Adobe Photoshop CS comes with an amazing asortment of tools to help you edit your images. The latest version includes a wide range of features to make things easier, but how can you get the most out of it? In this first part of Chapter 5 from Mordy Golding's Adobe Creative Suite, (Sams, ISBN: 0672325918), you'll learn how to use masks, layers, filters, feathers, and more.
Using Adobe Photoshop CS, Part 1 - Importing Images (Page 4 of 15 )
Another way to bring images into Photoshop is to import them from another hardware source. There are plenty of scanners, traditional cameras with digital film backs, fully digital cameras, video capture devices, and the like that can be used to capture images which can be directly imported into Photoshop. Each of these devices usually comes with a plug-in for Photoshop to allow this use. For example, my Epson Expression 1600 FireWire scanner has a plug-in that allows me to access my scanner from the File, Import menu (see Figure 5.14).
Figure 5.14 Importing an image from a scanner directly into Photoshop.
Tip -Check with your hardware manufacturer for the latest driver and plug-in updates. You can usually download them free from the Internet.
More popular than almost anything these days are digital cameras. It seems as though just about everyone has one. Some cameras let you import pictures directly into Photoshop as JPEG images; others simply copy the files to your hard drive. Additionally, some cameras support something called camera raw format.
Tip -For organizing and cataloging photos, you can use Adobe Photoshop Album if you're using a Windows computer. Macintosh users can use iPhoto (part of Apple's iLife '04 software package).
Camera Raw Image Import
Many of the newer digital cameras have the capability to shoot in "raw" format. This means that the camera preserves the image in a native format, rather than storing it as a JPEG file (as most cameras do). The benefit, of course, is that the image is unadulterated and contains every aspect of the data that the camera can capture. Think of it like this: Opening a JPEG photo in Photoshop is like drinking bottled water, but opening a camera raw file is like going to Evian in France and drinking the water right from the spring.
When you open a camera raw file (CRW), you're presented with the Camera Raw dialog box, where you can make adjustments to the image (see Figure 5.15). Any changes you make to the image here do not affect the original raw image-they only take effect as you open the file in Photoshop. Along the right side of the dialog, a color histogram gives you a visual of the tonal range of the image (see Figure 5.16). Below that are the Adjust and Detail palettes. If you choose the Advanced option instead of the Basic option at the top of the dialog, you have the Lens and Calibrate palettes as well.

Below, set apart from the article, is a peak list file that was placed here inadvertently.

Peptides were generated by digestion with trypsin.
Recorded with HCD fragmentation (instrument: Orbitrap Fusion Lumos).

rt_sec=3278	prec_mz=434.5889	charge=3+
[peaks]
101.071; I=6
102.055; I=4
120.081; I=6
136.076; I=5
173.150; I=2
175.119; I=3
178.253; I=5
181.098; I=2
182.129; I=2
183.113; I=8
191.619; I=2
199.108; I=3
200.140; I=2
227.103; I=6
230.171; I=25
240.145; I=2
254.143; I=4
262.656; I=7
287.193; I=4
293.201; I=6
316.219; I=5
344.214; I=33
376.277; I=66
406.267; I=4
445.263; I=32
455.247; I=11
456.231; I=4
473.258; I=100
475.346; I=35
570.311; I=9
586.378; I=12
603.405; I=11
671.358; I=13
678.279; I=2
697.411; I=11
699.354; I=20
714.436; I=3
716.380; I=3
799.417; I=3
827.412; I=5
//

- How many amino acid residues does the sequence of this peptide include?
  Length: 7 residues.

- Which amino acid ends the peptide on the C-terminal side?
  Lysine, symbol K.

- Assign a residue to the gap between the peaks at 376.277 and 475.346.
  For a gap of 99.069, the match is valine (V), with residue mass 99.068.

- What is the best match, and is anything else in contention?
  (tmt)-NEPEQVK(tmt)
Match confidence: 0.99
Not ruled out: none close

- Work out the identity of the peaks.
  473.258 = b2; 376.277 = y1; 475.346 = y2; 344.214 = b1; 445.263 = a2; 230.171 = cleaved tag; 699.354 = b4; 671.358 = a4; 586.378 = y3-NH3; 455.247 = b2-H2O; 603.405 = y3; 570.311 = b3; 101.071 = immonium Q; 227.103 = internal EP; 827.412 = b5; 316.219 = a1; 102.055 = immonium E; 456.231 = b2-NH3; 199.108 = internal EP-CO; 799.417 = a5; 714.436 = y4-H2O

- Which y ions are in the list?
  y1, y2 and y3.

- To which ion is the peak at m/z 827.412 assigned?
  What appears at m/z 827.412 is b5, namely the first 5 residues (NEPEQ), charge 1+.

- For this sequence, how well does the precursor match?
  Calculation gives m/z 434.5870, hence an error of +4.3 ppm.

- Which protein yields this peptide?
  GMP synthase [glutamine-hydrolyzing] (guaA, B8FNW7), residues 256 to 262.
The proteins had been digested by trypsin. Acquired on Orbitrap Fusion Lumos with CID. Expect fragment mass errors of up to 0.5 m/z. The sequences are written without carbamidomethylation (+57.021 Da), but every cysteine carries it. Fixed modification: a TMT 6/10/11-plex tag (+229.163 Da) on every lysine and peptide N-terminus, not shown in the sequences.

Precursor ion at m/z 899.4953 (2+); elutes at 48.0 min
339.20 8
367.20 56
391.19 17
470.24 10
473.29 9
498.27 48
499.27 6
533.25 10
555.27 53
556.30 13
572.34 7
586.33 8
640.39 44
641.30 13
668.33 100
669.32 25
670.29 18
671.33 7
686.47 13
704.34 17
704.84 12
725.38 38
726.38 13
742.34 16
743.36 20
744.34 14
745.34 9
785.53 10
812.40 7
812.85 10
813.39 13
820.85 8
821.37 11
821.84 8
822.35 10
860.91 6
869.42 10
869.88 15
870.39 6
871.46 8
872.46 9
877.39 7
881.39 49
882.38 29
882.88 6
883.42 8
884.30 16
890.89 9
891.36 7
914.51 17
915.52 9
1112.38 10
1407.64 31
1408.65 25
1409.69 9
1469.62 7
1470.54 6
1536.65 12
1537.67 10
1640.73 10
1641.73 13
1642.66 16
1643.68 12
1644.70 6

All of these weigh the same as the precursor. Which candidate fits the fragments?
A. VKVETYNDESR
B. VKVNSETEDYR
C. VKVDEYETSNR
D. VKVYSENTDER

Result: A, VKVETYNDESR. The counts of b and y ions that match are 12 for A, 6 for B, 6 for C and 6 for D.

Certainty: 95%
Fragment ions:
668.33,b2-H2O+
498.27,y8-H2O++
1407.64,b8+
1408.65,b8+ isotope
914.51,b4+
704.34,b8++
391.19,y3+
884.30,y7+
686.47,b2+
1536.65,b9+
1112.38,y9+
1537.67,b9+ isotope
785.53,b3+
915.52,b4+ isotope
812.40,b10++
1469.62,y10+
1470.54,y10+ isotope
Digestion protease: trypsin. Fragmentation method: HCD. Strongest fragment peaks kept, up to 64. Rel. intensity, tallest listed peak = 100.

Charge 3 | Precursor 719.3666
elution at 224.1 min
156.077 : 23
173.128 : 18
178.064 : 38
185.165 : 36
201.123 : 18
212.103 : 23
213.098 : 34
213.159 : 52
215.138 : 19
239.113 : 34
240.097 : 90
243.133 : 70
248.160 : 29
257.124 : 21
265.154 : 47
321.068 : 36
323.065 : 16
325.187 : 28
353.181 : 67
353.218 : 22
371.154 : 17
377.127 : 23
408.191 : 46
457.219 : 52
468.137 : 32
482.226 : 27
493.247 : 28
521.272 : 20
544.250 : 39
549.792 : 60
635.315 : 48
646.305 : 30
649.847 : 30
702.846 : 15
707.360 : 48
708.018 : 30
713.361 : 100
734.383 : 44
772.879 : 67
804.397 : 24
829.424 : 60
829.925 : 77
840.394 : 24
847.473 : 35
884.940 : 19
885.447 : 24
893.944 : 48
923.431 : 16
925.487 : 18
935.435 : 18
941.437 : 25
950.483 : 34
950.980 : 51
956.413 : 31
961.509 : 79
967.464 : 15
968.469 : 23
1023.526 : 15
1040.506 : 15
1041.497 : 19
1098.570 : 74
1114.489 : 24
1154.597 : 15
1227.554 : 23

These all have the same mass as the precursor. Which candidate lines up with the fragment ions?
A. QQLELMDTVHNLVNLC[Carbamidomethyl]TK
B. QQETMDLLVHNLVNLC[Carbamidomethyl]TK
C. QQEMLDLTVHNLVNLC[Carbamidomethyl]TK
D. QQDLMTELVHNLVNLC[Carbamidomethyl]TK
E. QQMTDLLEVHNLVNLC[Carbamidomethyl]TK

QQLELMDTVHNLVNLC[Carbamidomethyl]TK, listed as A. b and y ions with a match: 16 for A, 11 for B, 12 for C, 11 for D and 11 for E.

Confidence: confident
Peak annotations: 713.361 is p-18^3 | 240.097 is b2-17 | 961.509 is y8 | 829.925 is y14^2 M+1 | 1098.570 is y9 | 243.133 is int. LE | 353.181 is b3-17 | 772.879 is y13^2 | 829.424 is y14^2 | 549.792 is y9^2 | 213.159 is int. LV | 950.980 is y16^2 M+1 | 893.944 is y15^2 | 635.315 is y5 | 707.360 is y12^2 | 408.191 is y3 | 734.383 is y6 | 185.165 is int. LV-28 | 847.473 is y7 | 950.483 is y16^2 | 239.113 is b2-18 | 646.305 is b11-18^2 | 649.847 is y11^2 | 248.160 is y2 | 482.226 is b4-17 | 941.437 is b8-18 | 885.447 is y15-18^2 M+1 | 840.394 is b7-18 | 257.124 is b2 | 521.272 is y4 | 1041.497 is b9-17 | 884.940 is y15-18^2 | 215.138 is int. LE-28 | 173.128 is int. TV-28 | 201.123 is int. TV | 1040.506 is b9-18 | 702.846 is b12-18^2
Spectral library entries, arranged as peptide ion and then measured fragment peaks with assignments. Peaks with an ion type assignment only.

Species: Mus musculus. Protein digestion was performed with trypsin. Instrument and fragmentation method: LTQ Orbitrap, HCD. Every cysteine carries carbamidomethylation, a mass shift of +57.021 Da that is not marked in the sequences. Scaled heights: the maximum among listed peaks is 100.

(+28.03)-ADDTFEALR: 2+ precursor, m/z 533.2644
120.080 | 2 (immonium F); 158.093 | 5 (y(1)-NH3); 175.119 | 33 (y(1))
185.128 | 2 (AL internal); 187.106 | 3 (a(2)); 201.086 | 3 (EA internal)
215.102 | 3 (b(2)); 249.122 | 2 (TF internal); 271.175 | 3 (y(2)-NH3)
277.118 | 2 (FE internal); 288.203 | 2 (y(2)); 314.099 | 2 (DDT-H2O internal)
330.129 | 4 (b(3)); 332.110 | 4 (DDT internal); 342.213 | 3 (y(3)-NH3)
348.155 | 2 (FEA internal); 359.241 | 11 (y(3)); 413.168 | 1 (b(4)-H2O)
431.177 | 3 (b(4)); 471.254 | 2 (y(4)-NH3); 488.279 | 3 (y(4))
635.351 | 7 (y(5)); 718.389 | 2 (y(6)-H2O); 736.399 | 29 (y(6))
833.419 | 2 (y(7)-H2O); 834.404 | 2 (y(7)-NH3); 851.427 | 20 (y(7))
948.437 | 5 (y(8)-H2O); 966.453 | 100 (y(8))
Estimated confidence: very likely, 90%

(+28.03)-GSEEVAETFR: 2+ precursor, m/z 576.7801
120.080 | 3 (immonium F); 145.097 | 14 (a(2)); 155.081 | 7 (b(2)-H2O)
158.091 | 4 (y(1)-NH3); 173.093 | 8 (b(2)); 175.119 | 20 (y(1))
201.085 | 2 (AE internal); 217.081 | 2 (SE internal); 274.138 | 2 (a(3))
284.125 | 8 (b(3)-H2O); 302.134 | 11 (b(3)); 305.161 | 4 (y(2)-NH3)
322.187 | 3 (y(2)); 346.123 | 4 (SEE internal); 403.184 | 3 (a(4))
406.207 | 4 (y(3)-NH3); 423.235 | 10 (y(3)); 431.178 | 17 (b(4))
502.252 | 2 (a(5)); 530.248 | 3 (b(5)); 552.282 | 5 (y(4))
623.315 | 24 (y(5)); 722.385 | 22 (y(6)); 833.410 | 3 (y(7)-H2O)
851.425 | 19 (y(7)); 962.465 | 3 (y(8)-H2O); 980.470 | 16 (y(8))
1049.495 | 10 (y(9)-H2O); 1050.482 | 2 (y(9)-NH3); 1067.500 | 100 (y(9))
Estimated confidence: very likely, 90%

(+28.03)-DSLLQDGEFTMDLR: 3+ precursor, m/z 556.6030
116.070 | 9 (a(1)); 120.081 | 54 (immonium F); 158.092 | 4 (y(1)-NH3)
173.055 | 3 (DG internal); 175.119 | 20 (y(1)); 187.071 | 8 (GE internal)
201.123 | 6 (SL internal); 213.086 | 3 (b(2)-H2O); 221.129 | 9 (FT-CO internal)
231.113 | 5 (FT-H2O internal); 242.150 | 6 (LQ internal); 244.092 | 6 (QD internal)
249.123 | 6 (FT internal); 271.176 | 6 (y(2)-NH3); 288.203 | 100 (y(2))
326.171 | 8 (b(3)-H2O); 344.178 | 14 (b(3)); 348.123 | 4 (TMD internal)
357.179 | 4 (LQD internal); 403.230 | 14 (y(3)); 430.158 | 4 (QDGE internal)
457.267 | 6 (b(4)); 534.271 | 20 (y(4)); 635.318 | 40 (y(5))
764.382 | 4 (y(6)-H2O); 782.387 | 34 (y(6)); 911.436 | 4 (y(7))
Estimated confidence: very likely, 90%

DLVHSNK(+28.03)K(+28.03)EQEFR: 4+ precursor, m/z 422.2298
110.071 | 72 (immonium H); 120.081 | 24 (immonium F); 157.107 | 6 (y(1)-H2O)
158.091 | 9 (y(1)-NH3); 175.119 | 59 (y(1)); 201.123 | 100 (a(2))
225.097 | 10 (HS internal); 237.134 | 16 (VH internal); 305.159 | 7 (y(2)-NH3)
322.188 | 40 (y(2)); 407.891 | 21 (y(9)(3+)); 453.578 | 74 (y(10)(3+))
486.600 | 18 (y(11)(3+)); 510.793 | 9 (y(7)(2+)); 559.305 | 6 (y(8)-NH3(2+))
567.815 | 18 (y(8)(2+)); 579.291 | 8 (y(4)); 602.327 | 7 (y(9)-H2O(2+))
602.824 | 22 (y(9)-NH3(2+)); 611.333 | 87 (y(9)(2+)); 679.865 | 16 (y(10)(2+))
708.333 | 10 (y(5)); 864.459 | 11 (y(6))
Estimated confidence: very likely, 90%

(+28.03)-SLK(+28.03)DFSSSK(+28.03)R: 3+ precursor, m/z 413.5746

Figure 5.15 The Photoshop CS Camera Raw dialog box.
For some people, it may seem as though all of this functionality (such as adjusting an image'schromatic aberration) is overkill. For others, such as professional photographers, having this kind of detailed control over their images is a dream come true. Admittedly, making adjustments to the White Balance setting (in the Adjust palette) is useful for nearly everyone, because this setting can correct photos that were taken on overly cloudy or sunny days, photos that have odd color casts, and more (see Figure 5.17).
Figure 5.16 A color histogram.
Figure 5.17 The White Balance setting in the Camera Raw dialog.
Note -If you ever catch me talking about chromatic aberration at a social party, remind me to change careers.
Overall, what makes Photoshop's camera raw support such a big deal is that you can save the changes you make to one file and then automatically apply those adjustments to an entire range of files. For example, if you find that your particular camera needs certain adjustments to all the photos it takes, you can have Photoshop automatically apply certain camera raw settings when it opens files taken with that camera. Or you can use the camera raw settings to fix a photo that you took on a really cloudy day. You can then apply those settings automatically to all other photos you shot on that day. These adjustments can be done via the Settings pop-up and flyout menu.
This chapter is from Adobe Creative Suite, by Mordy Golding (Sams, 2003, ISBN: 0672325918). Check it out at your favorite bookstore today. Buy this book now.